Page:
Ph.D. Neuroscience, University of Wisconsin – Madison, 2003
|Research Scientist II|
Year entered into a non-academic position: 2016
Job highlight:: I have genetically engineered genetic tool cell lines used in custom assays to screen and validate drugs for novel disease.
My research training set me up to… be a hard and independent worker, who had a broad and varied skill set.
Left academia after: [12+] years of postdoctoral work
What’s your background?
I conducted my PhD in the genetics of neuroscience at UW Madison. This PhD focused on schizophrenia and its treatment. I spent my next two post-docs working on developing in vivo and in vitro models of endophenotypes for mental disorders, specifically focused on sleep and circadian rhythms.
Why did you move away from academia?
I wanted to work in a field where my work had more immediate translation into the medical field. I was also frustrated by the opportunities in the academic job market and the increasingly sparse funding available to new researchers.
Is there anything you miss about academia?
I miss the teaching. I still am able to do high quality research and work with outstanding colleagues, but I currently have less opportunities to teach.
How did you get this job? Did you face any challenges when considering a move away from academia or applying for the role?
It was difficult to get my foot in the door, but I worked on my network of connections and was eventually able to use that to get a few job interviews.
What motivated you to/why did you choose the sector you transitioned into?
I wanted to do work that was immediately translatable to medicine, which I didn’t feel was always the case in academia. Don’t get me wrong, I highly value basic research, but my personal passion lay more in research with more immediate translation.
Did you think you had the skills required for your current position before you started? Were you right?
I was worried as to whether I did or not, but found that I definitely did. For me it was more difficult to get used to the faster pace of the research and being sure to communicate my findings with those above me in a concise and accurate way.
How did your PhD prepare you for your current job? For example, what were the transferable skills that you developed during your PhD that are most relevant to your current job?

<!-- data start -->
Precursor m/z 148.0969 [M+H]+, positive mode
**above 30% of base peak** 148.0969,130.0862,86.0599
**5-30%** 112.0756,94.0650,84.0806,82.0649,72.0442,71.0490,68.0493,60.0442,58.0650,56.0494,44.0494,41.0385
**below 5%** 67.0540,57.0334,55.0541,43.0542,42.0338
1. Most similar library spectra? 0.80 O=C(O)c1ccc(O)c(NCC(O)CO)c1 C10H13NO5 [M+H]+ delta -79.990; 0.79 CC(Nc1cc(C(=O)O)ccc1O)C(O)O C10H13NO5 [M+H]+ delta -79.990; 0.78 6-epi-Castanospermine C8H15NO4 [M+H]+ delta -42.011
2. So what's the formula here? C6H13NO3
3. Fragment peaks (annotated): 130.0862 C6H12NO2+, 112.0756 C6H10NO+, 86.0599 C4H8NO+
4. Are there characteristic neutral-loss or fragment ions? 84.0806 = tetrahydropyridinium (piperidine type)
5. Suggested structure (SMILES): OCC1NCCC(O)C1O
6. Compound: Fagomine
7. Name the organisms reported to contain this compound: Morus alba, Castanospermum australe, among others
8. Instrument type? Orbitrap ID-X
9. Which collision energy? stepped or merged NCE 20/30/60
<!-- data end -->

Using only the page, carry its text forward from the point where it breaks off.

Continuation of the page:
A lot of the skills I use in my current role, I learned throughout my PhD and post-doc. The most useful have been my ability to independently design and execute experiments and the specific techniques that I learned (qPCR, Westerns, ICC, cell culture, genetic manipulation/expression).
Did you have any preconceptions about your sector that proved to be wrong?
I didn’t understand the fast-paced nature of industry, nor did I appreciate how much projects are very large team efforts from research all the way to commercial.
Can you describe a typical week in your job?
Designing and conducting assays using human derived cell models.
What is the workplace culture like? Please include comments on work-life balance, flexibility, remote working?
I work hard with aggressive deadlines. As I am lab based, there are limits to flexible working, but after COVID this has been changing. The people here at Vertex are great colleagues and generally amazing people. I have chosen a balance more toward a work-life balance, with an understanding that I will never be a CEO/CSO, but will still be an active and essential member of the team.
What are your favourite parts of your job?
When a drug candidate that we have been working on gets approved and can be used to treat patients.
What are your reflections on your career path?
I wish someone had sat me down earlier and explained the academic job market earlier. I am 100% happy where I ended up, but if I’d had these discussions earlier I likely would have made this move sooner.
Do you have any advice for current graduate students and postdocs considering a career outside of academia?
Talk to people in the field, build your network now. If you want to make the transition, do a lot of soul searching to figure out which skills you have that are marketable and if they are sufficient to reach your goal. If not, figure out what you need to do to make that next step.
What do you know now that you wish you’d known when exploring a transition?
The importance of social networks and connections in getting interviews and your foot in the door.